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Cast: Robin Hughes, Frank Delfino, John Carradine, Harry Guardino, Robert Middleton, Michael Pate, Mildred Natwick, Herbert Rudley, Noel Drayton, Pat Aherne, Paul Newlan, Larry Pennell, Alan Napier, Billy Curtis, Glynis Johns, Cecil Parker, Angela Lansbury, Basil Rathbone, Ethan Laidlaw, Danny Kaye, A.J. Buster Resmondo, Stephen Wyman, Claud Wuhrman, Lewis Martin, Joel Smith, Irving Douglas, Nels P. Nelson, Russell Gaige, George Spotts, Leo Wheeler, Edward Gibbons, Leslie Denison, Edward Ashley-Cooper, Thomas G. Royal Jr., Irving Fulton, John Irving, Ray Kellogg, Roger Lee McKee, Len Hendry, William Pullen, Joe Ploski, Lee Miller, Roy G. Gunther, Trevor Ward, Robert E. Smith, Charles Irwin, Wallace Russell, Eric Alden, Chad Dee Block, Floyd Hugh Dixon, Ronald R. Rice, Phyllis Coghlan, Ed Stoddard, Kenneth Harp, 'Little Billy' Rhodes, Gerald R. Peters, Frank Meservey, Robert Hart, Henry Lewis Stone, Bill Cartledge, Tommy Cottonaro, Gary Stalley, John O'Malley, Morgan Justin, Franklyn Farnum, Tudor Owen, Mike Mahoney, William Augustus Fuller, Alan Eric, Larry Stalley, Richard Gilden, James B. Jordan, Harry Monty, Leo Britt, Lee Belser, Burnell Dietch, Lloyd Nelson, Richard Kean ...LESS
The Court Jester is a 1955 musical-comedy film starring Danny Kaye, Glynis Johns, Basil Rathbone, Angela Lansbury and Cecil Parker. The movie was co-written, co-directed, and co-produced by Melvin Frank and Norman Panama. The film was released by Paramount Pictures in Technicolor and in the
The Court Jester is a 1955 musical-comedy film starring Danny Kaye, Glynis Johns, Basil Rathbone, Angela Lansbury and Cecil Parker. The movie was co-written, co-directed, and co-produced by Melvin Frank and Norman Panama. The film was released by Paramount Pictures in Technicolor and in the VistaVision widescreen format. Danny Kaye received a Golden Globe nomination for Best Motion Picture Actor - Comedy/Musical. Made for a cost of $4 million in the fall of 1955, it was the most expensive comedy film produced at the time. The motion picture bombed at the box-office on its release, bringing in only $2.2 million in receipts the following winter and spring of 1956. Since then, it has become a television matinee favorite. The film contains the famous exchange: "The pellet with the poison's in the vessel with the pestle; the chalice from the palace has the brew that is true!". In 2000, The Court Jester was listed at #98 on the American Film Institute's list of 100 Years... 100 Laughs. In 2004, The Court Jester was selected for preservation in the United States National Film Registry by the Library of Congress as being "culturally, historically, or aesthetically significant." LESS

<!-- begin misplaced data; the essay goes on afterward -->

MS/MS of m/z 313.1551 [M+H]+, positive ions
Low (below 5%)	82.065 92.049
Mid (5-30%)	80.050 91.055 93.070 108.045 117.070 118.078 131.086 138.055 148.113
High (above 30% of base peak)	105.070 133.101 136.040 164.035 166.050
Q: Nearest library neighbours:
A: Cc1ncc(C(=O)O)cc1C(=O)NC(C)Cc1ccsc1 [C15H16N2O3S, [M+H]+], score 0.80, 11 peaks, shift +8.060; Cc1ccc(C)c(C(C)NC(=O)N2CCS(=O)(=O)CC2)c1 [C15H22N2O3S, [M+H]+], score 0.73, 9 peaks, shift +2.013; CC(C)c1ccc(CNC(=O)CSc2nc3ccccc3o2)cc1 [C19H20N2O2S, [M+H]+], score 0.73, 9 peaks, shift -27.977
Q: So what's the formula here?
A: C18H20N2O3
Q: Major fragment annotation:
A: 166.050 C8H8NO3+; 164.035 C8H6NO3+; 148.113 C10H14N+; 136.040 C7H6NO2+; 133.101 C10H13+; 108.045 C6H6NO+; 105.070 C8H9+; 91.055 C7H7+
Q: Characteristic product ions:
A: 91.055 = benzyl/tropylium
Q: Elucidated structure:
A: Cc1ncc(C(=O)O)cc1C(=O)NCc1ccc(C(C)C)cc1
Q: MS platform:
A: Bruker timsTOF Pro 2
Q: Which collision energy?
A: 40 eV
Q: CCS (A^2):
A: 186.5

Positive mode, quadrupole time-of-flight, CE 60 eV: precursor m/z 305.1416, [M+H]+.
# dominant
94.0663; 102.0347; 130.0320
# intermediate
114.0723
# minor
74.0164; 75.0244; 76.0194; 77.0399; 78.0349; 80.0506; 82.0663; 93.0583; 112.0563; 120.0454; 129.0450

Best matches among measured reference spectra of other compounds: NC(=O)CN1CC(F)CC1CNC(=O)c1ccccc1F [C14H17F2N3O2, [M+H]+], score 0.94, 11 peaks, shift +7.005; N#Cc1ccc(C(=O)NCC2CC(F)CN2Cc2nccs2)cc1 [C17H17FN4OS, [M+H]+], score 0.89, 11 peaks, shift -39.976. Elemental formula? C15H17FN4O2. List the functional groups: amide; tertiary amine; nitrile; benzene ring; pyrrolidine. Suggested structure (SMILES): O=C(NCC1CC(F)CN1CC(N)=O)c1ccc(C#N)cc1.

Punchlines for Progress assembles some of the best American political satirists to highlight the power and importance of the court jester. From the Red Scare through today this tradition continues to inform and speak truth to power. Featuring Amy Goodman, Lenny Bruce, George Carlen, Jon Stewart, Steven Colbert, and Marten Luther King Jr. among others. This is a Mash Up documentary, a reflexive art form that allows the artist to create their own meaning out of media based cultural artifacts. This video collage technique helps people to surpass passive consumption by becoming active producers of media. Through the act of reappropriating, recontextualizing, and remixing, media awareness becomes less of a bombardment and more of a game. Lawrence Lessig suggests that remix is the modern day equivalent of quoting authors in papers and books. He argues, It is a type of literacy a form of expression that is increasingly defining young generations! This language of remix is a digital call and response culture where source material is recycled repeatedly to expand on ideas and provoke further social discourse. Comedians are true remix arts. Through imitation and reinterpretation they allow us to look at the world from their perspective. Weather it be racism or religion, stand-comedians have opened doors for our first amendment rites by reveling in our cultural taboos. In Punchlines For Progress I am merging the art of the satirists in American culture with the experimental stile of Internet remix artists. Im interested in the rebellious tendencies of both art forms and their attempts at disseminating alternative socio-political commentary to the masses through nontraditional methods. Both have histories of confronting the law very openly. Both push social boundaries and have the ability to inform and transform American culture, and both have been described as symptoms of its decline. What is so frightening about theses methods of self-expression? What positive contributions do they offer and how are they changing the way we communicate? This film falls under the Copyright act of 1976 that allows people Fair Use of any public footage when used for social commentary and criticism. It was created during my studies at university with much forethought into the democratization of media. It is not intended to lessen the importance of copyright laws. Instead it is meant to level the playing field of public discourse by utilizing the worlds largest digita...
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